Consumers paid on average £75 more in the year after the EU referendum for gas and electricity, according to research by UCL.
A hard Brexit could lead to a further average rise of £61 per year in the event of further devaluation of sterling to pound-euro parity.
The UCL researchers found that energy bills increased overall by £2 billion in 2017 due to the lower value of sterling relative to the euro and US dollar. The average wholesale prices of electricity and gas rose by 18 per cent and 16 per cent respectively in the year after the referendum, translating into a £35 increase for electricity and £40 for gas.
Lead author Dr Giorgio Castagneto Gissey (UCL Bartlett School of Environment, Energy & Resources), said: "We know that exchange rates fell after the EU referendum but we can now look at the effect this had on wholesale and consumer energy prices.
"The exchange rate depreciation plus the fact that energy prices are now much more volatile means consumers have been paying more and are facing even higher bills over the next several months."
The wholesale gas price makes up 39 per cent of the price paid by consumers, so the 16 per cent increase resulted in a six per cent (£40) increase in retail prices. The variability of wholesale gas prices increased by 60 per cent in the year after the vote.
Co-author Professor Michael Grubb (UCL Bartlett School of Environment, Energy & Resources) said: "Forecasts always carry some uncertainty, but this research pinpoints historical fact: the referendum result, through its impact on exchange rates, has been the principal factor driving up UK household energy prices over the past two years."
The Government passed a law in July giving Ofgem the power to set a price cap, and subsequently a cap said to save the average household £75 a year on standard tariffs has been proposed.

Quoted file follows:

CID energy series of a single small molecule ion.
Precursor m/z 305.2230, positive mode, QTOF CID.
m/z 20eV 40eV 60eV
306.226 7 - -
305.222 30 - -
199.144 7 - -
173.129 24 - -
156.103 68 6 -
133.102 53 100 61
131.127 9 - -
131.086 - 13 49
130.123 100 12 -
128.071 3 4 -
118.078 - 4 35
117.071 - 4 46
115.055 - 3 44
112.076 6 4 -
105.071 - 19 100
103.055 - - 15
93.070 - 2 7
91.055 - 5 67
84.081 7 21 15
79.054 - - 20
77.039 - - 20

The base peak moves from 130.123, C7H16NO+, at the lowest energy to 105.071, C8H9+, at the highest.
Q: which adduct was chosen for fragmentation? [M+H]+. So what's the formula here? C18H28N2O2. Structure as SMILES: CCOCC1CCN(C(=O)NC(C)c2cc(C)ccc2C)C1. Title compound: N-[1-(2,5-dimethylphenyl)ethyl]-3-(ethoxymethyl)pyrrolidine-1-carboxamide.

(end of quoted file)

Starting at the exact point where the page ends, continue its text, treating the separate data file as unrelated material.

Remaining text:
The predicted price rise of a further £61 resulting from a hard Brexit breaks down into £29 from electricity and £32 for gas. This corresponds to a predicted extra £1.5 billion added to consumers' annual energy bill from the end of March 2019 to the end of March 2020.
The academics analysed the behaviour of the wholesale electricity price in the UK alongside the sterling to euro exchange rate between 2012 and 2017, finding that as the exchange rate fell dramatically after the EU referendum the electricity price increased over the subsequent year, directly reflecting the resulting higher cost of energy imports.
The prediction following a hard Brexit is based on an assumption of a further depreciation of sterling to sterling-euro parity, with a 12 per cent drop from the exchange rate of 1.14 on the 3 November 2018. The change in annual bills was calculated assuming everything else is held constant between 29 March 2019 and 29 March 2020.
The team behind the overall report used several data types; electricity generation and thermal efficiencies of fuel-intensive plants were used to calculate the shares at margin, with fuel and imbalance prices and volumes used to model electricity prices and derive pass-through rates.
For the overall report, the researchers aimed to understand the principal determinants of electricity wholesale prices in the UK and some major European markets. Those considered additionally were Germany, France, Italy, Spain, the Netherlands and Norway from 2012 to 2017. The report found Great Britain to be among the most cost-reflective of a sample of European electricity wholesale markets.